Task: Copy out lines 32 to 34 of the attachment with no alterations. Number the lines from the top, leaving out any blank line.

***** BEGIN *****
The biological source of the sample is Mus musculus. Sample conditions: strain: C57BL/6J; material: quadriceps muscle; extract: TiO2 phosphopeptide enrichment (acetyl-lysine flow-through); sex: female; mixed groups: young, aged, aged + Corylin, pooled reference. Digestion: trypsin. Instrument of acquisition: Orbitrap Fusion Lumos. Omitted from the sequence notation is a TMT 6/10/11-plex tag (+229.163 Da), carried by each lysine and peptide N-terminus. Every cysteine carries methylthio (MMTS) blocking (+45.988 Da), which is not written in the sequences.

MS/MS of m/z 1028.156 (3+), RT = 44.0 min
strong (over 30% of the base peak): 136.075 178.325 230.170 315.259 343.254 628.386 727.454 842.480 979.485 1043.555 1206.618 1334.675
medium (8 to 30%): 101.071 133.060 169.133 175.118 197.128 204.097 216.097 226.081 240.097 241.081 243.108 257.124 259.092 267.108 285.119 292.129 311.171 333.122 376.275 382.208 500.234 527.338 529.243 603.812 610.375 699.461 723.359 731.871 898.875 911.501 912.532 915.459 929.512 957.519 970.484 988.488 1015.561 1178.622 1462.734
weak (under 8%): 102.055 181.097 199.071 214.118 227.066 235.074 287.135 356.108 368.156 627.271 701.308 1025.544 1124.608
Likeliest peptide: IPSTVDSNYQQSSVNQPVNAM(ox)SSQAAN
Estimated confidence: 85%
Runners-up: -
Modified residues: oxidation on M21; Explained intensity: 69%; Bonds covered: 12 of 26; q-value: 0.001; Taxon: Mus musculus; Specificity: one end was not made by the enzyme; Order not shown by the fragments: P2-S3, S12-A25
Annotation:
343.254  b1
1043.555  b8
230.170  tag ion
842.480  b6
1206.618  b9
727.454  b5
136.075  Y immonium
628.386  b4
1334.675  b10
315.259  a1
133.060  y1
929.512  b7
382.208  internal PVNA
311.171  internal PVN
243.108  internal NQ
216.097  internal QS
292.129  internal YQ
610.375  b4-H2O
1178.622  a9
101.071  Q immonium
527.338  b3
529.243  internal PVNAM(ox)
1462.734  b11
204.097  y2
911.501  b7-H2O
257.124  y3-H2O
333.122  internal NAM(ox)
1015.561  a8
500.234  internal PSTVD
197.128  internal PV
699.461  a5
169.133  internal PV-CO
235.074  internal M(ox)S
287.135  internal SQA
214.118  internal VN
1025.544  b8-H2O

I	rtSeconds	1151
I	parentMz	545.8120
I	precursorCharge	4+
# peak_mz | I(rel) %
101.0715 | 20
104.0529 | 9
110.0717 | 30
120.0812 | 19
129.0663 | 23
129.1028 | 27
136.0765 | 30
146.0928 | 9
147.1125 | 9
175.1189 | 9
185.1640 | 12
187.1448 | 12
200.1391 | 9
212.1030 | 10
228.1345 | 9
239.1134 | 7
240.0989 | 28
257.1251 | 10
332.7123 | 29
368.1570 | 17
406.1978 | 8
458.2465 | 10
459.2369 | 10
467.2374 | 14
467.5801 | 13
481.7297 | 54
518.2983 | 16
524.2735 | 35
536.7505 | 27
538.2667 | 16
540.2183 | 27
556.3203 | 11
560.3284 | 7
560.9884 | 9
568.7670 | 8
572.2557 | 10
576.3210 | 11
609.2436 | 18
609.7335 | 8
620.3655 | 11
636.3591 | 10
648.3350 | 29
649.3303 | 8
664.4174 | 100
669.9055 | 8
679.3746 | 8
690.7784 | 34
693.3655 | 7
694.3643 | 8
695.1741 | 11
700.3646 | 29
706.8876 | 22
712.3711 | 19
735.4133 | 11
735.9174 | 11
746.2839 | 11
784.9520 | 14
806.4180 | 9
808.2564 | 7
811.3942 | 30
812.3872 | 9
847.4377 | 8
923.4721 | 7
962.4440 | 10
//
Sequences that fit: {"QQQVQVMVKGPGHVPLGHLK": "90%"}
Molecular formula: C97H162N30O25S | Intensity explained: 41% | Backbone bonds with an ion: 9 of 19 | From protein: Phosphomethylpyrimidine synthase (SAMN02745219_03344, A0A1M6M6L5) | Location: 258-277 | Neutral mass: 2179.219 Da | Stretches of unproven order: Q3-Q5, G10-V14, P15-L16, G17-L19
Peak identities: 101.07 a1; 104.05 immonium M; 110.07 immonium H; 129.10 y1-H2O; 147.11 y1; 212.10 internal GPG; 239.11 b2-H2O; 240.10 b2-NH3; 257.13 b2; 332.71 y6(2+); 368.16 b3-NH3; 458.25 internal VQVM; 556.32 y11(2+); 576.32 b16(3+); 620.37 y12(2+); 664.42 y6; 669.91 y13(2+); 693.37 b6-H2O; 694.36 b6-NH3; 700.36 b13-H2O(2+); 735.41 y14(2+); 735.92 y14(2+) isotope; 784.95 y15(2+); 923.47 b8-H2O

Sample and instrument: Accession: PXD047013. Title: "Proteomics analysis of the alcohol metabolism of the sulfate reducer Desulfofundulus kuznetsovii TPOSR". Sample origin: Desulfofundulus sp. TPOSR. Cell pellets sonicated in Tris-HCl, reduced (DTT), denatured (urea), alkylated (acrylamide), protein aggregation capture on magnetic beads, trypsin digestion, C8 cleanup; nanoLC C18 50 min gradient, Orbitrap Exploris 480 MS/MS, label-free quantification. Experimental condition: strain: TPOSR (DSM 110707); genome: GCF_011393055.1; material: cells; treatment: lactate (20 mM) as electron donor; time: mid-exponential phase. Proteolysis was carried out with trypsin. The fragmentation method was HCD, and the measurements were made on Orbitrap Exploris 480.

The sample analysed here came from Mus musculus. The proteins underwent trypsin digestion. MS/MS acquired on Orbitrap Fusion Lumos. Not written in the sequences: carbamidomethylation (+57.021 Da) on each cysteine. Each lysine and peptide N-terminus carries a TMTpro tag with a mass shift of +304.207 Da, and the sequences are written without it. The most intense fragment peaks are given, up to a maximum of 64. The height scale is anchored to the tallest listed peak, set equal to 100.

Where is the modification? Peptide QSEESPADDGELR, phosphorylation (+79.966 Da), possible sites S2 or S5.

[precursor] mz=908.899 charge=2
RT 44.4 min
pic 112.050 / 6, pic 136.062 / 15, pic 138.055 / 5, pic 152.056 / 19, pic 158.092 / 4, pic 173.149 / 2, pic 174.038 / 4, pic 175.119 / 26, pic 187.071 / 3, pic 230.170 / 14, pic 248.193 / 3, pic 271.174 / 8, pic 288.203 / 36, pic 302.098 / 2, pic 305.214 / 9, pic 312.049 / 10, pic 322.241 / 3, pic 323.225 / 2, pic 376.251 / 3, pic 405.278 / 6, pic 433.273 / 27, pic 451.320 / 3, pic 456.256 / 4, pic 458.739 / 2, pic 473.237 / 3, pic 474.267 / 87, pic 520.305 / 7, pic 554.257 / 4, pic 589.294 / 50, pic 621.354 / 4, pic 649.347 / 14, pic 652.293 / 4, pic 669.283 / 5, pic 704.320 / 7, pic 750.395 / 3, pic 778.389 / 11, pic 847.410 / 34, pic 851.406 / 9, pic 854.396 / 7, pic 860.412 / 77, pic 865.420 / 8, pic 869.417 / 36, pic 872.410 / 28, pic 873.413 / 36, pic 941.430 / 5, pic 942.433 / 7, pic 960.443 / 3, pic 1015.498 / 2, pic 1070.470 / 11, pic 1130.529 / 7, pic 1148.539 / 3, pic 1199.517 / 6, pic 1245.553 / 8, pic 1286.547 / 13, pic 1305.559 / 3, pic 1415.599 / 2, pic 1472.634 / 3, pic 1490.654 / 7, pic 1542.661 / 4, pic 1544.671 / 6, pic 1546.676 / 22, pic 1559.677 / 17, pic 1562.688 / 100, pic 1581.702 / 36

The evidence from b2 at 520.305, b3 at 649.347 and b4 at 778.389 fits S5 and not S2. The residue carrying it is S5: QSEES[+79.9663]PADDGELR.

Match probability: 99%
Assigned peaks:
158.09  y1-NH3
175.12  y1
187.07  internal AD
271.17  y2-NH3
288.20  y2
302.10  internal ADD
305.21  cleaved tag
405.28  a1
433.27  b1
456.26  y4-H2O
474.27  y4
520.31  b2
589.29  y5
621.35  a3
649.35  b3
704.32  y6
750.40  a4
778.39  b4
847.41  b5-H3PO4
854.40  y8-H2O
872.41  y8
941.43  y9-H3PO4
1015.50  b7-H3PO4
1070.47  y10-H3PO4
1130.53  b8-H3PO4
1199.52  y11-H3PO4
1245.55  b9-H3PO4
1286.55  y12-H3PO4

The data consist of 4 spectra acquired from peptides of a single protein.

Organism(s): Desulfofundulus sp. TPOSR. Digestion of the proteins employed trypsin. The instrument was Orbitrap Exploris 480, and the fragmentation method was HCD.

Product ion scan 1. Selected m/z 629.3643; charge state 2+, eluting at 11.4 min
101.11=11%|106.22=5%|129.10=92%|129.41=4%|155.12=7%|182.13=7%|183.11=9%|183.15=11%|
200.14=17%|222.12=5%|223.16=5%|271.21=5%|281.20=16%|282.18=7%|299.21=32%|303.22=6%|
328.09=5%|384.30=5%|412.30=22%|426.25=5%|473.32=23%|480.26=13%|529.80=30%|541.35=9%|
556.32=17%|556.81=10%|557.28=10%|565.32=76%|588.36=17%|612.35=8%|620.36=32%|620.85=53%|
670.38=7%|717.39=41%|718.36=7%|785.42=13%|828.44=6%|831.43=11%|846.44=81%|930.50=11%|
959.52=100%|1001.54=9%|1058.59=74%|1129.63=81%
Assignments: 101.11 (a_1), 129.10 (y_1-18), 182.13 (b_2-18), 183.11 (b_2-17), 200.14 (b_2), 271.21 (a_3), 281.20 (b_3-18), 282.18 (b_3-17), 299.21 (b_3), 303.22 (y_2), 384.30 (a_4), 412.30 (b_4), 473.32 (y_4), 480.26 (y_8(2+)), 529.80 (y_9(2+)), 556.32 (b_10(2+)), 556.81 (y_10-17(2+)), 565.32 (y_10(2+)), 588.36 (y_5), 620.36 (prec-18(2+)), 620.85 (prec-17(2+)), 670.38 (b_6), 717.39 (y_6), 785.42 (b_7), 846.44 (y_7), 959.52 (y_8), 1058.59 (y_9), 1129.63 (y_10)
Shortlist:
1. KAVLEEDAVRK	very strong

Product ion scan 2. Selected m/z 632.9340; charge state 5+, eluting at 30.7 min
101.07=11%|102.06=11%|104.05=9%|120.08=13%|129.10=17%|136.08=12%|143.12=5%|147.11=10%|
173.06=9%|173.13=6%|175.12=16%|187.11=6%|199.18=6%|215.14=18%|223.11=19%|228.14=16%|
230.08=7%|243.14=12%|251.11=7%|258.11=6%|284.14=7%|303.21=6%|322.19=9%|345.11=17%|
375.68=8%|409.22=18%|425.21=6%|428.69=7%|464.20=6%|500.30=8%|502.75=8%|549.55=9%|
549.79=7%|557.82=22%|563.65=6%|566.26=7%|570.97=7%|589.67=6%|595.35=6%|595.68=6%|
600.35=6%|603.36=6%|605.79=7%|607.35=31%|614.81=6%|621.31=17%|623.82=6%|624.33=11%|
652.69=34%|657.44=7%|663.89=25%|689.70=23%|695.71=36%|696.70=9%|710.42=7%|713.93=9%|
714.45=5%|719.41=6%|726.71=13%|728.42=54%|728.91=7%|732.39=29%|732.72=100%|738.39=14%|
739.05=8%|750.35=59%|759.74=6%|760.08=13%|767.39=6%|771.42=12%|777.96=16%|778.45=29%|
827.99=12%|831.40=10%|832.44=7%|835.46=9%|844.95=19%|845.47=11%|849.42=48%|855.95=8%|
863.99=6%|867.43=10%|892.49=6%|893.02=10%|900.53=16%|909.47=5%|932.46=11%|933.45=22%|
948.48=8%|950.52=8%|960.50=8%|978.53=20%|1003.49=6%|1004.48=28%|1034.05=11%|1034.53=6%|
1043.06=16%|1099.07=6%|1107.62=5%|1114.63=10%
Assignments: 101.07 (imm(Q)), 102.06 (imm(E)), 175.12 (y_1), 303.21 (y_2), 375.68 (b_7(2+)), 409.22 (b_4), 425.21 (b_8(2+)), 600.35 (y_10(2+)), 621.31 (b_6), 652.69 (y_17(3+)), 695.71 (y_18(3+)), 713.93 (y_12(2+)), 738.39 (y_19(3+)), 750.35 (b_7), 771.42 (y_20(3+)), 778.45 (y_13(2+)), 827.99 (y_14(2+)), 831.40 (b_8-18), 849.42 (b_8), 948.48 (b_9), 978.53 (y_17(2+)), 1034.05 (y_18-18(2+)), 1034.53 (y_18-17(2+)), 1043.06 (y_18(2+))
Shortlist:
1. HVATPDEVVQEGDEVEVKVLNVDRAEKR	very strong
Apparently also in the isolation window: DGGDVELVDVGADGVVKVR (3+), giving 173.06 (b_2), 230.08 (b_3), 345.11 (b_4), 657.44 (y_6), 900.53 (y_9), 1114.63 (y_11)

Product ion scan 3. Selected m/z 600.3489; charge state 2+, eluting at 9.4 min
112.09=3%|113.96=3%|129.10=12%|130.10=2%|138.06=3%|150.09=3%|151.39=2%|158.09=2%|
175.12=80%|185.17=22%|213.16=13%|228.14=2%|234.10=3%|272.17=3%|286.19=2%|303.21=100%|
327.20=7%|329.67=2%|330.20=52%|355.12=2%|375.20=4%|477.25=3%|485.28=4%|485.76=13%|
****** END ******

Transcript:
529.243  internal PVNAM(ox)
1462.734  b11
204.097  y2